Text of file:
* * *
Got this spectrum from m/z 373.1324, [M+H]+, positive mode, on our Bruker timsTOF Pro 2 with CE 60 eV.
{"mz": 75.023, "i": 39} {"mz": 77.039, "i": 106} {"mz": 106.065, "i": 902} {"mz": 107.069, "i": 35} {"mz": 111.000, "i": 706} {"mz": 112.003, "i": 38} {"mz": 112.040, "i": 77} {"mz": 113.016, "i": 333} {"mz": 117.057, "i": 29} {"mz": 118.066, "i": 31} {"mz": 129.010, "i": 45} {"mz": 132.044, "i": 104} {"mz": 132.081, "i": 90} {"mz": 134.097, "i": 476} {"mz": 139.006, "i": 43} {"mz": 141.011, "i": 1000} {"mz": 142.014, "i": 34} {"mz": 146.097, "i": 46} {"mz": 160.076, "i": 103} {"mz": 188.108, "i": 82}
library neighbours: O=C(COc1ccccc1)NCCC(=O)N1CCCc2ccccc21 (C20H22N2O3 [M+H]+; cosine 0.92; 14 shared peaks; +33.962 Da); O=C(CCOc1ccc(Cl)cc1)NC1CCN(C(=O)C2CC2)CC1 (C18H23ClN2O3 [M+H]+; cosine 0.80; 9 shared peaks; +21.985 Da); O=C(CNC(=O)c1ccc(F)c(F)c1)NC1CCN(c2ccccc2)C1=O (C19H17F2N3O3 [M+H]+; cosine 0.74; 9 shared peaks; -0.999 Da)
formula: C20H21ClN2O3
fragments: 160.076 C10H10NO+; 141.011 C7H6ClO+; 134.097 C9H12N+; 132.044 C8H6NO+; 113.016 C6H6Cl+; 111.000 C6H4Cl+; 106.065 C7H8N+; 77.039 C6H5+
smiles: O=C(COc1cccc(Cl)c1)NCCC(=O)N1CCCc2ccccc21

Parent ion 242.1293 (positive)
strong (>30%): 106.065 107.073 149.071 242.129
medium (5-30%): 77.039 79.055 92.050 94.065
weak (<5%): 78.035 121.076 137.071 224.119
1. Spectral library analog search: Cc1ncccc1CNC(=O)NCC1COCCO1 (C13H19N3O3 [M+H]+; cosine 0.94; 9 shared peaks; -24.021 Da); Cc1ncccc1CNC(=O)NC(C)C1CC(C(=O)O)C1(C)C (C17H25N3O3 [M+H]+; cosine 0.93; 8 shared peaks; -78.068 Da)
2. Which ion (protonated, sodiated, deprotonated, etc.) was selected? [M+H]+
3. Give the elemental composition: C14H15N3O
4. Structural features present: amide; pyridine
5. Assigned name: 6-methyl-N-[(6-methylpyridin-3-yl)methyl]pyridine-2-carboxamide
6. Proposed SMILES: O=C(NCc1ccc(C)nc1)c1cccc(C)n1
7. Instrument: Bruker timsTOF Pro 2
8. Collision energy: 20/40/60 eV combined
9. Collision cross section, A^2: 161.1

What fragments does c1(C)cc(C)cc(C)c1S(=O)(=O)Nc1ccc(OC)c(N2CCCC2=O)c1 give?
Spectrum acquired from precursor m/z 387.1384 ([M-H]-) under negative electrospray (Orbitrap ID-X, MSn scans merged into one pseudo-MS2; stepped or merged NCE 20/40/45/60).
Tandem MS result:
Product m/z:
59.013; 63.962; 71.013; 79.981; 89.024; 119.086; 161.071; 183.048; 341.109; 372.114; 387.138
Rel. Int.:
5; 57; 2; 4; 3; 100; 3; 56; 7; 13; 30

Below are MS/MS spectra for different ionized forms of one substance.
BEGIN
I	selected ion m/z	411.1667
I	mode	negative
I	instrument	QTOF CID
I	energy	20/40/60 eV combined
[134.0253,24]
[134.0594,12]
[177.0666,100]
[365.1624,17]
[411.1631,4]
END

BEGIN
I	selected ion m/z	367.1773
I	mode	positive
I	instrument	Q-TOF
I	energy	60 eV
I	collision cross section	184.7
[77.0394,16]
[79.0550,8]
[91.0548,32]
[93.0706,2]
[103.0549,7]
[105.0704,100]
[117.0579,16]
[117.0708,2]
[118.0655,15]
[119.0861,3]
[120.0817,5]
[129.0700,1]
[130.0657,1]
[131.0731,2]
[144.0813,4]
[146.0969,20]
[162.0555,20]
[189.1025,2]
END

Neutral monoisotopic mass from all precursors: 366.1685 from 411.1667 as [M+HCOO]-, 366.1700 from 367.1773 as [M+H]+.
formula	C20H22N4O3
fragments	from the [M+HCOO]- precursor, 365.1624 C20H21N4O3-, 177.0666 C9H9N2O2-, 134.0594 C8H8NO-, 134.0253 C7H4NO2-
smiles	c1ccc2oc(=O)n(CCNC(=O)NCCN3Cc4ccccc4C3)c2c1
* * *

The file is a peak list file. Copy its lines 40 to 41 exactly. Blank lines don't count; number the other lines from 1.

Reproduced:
I	selected ion m/z	367.1773
I	mode	positive